Few people would dispute that Washington and American politics in general are broken. Most, in fact, would agree that polarization reached new levels during President Barack Obama’s first term, though any accurate accounting would take note of the deep divisions that plagued George W. Bush’s eight years in office, and — even more pronouncedly — Bill Clinton’s two terms before that.
Still, after a harshly negative fall campaign, the two parties seem unable to find even the slenderest common ground to avert a fiscal trigger of their own making — a dilemma that raises the question of whether elected officials pay any attention at all to election results.
Among those who say they would like to see compromise solutions forged, there is a strong temptation to ascribe our problems to the outsized influence of activists, interest groups, bloggers, and cable television personalities from both the right and the left. To be sure, Americans are far more organized than they have ever previously been along interest and ideological lines, and the two parties have not, going back at least a century or more, been so cleanly divided along a left-right spectrum.
That said, the proposition that thunder on the right and agitation on the left both contribute, to the same degree, to our political stalemate is simply a false equivalency. As the president and a Republican House struggle to come to agreement before the January 1 deadline — either on a broad deal or a narrower one that kicks some big questions down the road — Democrats will surely demand that the distribution of tax burdens be shifted and that basic health and social supports be protected. No matter how dogged their advocacy, however, when the story is written their stance will pale in comparison to the uncompromising posture too many Republicans will cling to on taxes. There is no figure on the left who exerts the sort of domination over the Democrats that Grover Norquist — in extracting lifetime pledges of never raising taxes — does on the GOP.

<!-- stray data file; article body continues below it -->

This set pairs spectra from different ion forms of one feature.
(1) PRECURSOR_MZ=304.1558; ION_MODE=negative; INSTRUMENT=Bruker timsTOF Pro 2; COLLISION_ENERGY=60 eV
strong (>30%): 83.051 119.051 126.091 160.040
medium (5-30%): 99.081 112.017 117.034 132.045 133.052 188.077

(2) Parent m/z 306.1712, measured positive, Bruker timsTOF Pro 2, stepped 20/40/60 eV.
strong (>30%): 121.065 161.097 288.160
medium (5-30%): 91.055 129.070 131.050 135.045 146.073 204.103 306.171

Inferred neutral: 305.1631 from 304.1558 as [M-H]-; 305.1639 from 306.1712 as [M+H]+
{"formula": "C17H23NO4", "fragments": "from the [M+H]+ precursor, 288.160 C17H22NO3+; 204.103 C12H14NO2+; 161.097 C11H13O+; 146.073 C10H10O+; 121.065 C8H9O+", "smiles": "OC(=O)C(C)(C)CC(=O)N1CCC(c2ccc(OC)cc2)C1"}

The tragedy in Newtown, Connecticut last week tests whether we as a society are willing to stand up to another organization exerting outsized influence on our politics — the National Rifle Association. To be fair and clear, the NRA has not only hypnotized a good share of the Republican Party but many Democrats as well. If it hadn’t, it wouldn’t take a tragedy of the magnitude we’ve just witnessed to galvanize public debate. Gun regulation has not been as hot button an issue as many in recent years simply because even people supporting sensible action thought there was little chance of progress.
But Mayor Michael Bloomberg is one leader who challenges the conventional wisdom that the gun group is invincible. “There is this myth that the NRA is so powerful,” he said on “Meet the Press” on Sunday, explaining that a political action committee he funds put “a small amount of money” into seven races where the NRA was spending big dollars — and won four of the seven.
Some say the mayor of the nation’s largest city is ill-suited to take on an organization whose membership skews small town and rural — and, indeed, voices like West Virginia Senator Joe Manchin, a strongly pro-NRA Democrat who this week said, “Everything has to be on the table,” are needed to move the public dialogue.
But the idea that city people don’t understand the role of guns in the lives of those living elsewhere is overblown — at the behest, I would guess, of NRA messaging aimed at forestalling a united push for sensible policy. Some of us may roll our eyes when we see a political ad in which a candidate is showing off their prowess with a rifle, but I have never heard a serious proposal put forward to curtail the fundamental Second Amendment rights guaranteed by the Constitution — much as part of me wishes our society had no guns in civilian hands at all. The debate is all about assault rifles and unregulated gun shows, not about confiscating guns owned legally for a family’s protection and for sport.
Opponents of sensible regulation argue that criminals will always find a way to secure guns. Certainly some will. But as Bloomberg argued this weekend, the inability to promise that every tragedy will be averted is no excuse to do nothing. If we are unwilling to put reasonable additional hurdles on those who would commit the sort of mayhem visited on Connecticut last week, our society clearly has an unhealthy attachment to Second Amendment absolutism.